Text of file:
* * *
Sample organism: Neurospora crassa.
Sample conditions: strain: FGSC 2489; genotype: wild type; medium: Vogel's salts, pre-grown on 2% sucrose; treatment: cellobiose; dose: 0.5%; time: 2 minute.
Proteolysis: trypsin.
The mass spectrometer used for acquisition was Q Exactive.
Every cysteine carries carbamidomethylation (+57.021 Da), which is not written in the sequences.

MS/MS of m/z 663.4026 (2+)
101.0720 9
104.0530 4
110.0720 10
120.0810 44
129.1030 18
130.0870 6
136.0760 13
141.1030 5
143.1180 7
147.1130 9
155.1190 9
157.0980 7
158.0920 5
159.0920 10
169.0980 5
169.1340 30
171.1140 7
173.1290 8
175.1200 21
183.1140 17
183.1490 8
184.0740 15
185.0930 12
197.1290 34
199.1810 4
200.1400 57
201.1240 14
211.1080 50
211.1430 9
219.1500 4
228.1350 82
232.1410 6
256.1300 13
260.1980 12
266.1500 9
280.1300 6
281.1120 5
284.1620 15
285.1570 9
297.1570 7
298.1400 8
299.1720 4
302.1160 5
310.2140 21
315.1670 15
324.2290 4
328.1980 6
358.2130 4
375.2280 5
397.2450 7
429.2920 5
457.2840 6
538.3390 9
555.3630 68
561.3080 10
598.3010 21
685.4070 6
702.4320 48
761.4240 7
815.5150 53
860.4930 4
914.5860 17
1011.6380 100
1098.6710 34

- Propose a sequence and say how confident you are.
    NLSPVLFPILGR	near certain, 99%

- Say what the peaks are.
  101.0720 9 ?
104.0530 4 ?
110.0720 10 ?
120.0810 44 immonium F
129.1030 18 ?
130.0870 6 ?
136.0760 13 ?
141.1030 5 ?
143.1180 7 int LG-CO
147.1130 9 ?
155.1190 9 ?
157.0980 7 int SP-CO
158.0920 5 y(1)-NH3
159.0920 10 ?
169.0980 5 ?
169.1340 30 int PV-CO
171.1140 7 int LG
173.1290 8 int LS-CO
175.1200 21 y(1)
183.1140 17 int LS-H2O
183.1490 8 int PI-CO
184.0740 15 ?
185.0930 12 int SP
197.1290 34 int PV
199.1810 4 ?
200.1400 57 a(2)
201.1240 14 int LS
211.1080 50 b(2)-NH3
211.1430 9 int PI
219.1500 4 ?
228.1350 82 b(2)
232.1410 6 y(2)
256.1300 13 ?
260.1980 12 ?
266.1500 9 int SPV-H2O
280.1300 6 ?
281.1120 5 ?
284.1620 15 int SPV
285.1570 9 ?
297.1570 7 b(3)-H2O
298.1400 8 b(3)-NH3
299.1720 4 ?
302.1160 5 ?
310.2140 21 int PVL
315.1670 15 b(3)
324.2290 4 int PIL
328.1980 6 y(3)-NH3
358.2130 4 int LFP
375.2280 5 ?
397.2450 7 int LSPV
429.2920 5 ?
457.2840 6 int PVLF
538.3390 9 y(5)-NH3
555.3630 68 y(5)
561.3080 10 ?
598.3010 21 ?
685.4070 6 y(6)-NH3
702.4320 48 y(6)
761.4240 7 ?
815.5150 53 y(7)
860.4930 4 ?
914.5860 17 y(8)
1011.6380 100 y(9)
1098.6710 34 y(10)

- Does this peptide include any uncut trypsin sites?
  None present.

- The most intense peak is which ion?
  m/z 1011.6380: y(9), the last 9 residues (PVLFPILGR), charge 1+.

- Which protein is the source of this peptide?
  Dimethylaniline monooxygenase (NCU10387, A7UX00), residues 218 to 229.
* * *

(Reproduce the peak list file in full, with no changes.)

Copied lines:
Sample organism: Neurospora crassa.
Sample conditions: strain: FGSC 2489; genotype: wild type; medium: Vogel's salts, pre-grown on 2% sucrose; treatment: cellobiose; dose: 0.5%; time: 2 minute.
Proteolysis: trypsin.
The mass spectrometer used for acquisition was Q Exactive.
Every cysteine carries carbamidomethylation (+57.021 Da), which is not written in the sequences.

MS/MS of m/z 663.4026 (2+)
101.0720 9
104.0530 4
110.0720 10
120.0810 44
129.1030 18
130.0870 6
136.0760 13
141.1030 5
143.1180 7
147.1130 9
155.1190 9
157.0980 7
158.0920 5
159.0920 10
169.0980 5
169.1340 30
171.1140 7
173.1290 8
175.1200 21
183.1140 17
183.1490 8
184.0740 15
185.0930 12
197.1290 34
199.1810 4
200.1400 57
201.1240 14
211.1080 50
211.1430 9
219.1500 4
228.1350 82
232.1410 6
256.1300 13
260.1980 12
266.1500 9
280.1300 6
281.1120 5
284.1620 15
285.1570 9
297.1570 7
298.1400 8
299.1720 4
302.1160 5
310.2140 21
315.1670 15
324.2290 4
328.1980 6
358.2130 4
375.2280 5
397.2450 7
429.2920 5
457.2840 6
538.3390 9
555.3630 68
561.3080 10
598.3010 21
685.4070 6
702.4320 48
761.4240 7
815.5150 53
860.4930 4
914.5860 17
1011.6380 100
1098.6710 34

- Propose a sequence and say how confident you are.
    NLSPVLFPILGR	near certain, 99%

- Say what the peaks are.
  101.0720 9 ?
104.0530 4 ?
110.0720 10 ?
120.0810 44 immonium F
129.1030 18 ?
130.0870 6 ?
136.0760 13 ?
141.1030 5 ?
143.1180 7 int LG-CO
147.1130 9 ?
155.1190 9 ?
157.0980 7 int SP-CO
158.0920 5 y(1)-NH3
159.0920 10 ?
169.0980 5 ?
169.1340 30 int PV-CO
171.1140 7 int LG
173.1290 8 int LS-CO
175.1200 21 y(1)
183.1140 17 int LS-H2O
183.1490 8 int PI-CO
184.0740 15 ?
185.0930 12 int SP
197.1290 34 int PV
199.1810 4 ?
200.1400 57 a(2)
201.1240 14 int LS
211.1080 50 b(2)-NH3
211.1430 9 int PI
219.1500 4 ?
228.1350 82 b(2)
232.1410 6 y(2)
256.1300 13 ?
260.1980 12 ?
266.1500 9 int SPV-H2O
280.1300 6 ?
281.1120 5 ?
284.1620 15 int SPV
285.1570 9 ?
297.1570 7 b(3)-H2O
298.1400 8 b(3)-NH3
299.1720 4 ?
302.1160 5 ?
310.2140 21 int PVL
315.1670 15 b(3)
324.2290 4 int PIL
328.1980 6 y(3)-NH3
358.2130 4 int LFP
375.2280 5 ?
397.2450 7 int LSPV
429.2920 5 ?
457.2840 6 int PVLF
538.3390 9 y(5)-NH3
555.3630 68 y(5)
561.3080 10 ?
598.3010 21 ?
685.4070 6 y(6)-NH3
702.4320 48 y(6)
761.4240 7 ?
815.5150 53 y(7)
860.4930 4 ?
914.5860 17 y(8)
1011.6380 100 y(9)
1098.6710 34 y(10)

- Does this peptide include any uncut trypsin sites?
  None present.

- The most intense peak is which ion?
  m/z 1011.6380: y(9), the last 9 residues (PVLFPILGR), charge 1+.

- Which protein is the source of this peptide?
  Dimethylaniline monooxygenase (NCU10387, A7UX00), residues 218 to 229.